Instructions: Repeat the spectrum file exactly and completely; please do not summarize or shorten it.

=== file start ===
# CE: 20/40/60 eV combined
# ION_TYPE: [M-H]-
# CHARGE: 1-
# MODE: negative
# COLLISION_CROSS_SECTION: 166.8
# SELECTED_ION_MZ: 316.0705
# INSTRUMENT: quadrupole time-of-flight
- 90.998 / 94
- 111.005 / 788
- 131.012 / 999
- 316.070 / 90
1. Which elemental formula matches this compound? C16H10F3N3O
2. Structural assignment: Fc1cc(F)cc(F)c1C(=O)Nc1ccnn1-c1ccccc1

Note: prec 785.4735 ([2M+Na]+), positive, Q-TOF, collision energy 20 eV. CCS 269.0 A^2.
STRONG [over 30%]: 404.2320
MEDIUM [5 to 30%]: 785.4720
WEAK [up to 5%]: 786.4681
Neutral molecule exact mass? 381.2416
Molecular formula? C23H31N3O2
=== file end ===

# CE: 20/40/60 eV combined
# ION_TYPE: [M-H]-
# CHARGE: 1-
# MODE: negative
# COLLISION_CROSS_SECTION: 166.8
# SELECTED_ION_MZ: 316.0705
# INSTRUMENT: quadrupole time-of-flight
- 90.998 / 94
- 111.005 / 788
- 131.012 / 999
- 316.070 / 90
1. Which elemental formula matches this compound? C16H10F3N3O
2. Structural assignment: Fc1cc(F)cc(F)c1C(=O)Nc1ccnn1-c1ccccc1

Note: prec 785.4735 ([2M+Na]+), positive, Q-TOF, collision energy 20 eV. CCS 269.0 A^2.
STRONG [over 30%]: 404.2320
MEDIUM [5 to 30%]: 785.4720
WEAK [up to 5%]: 786.4681
Neutral molecule exact mass? 381.2416
Molecular formula? C23H31N3O2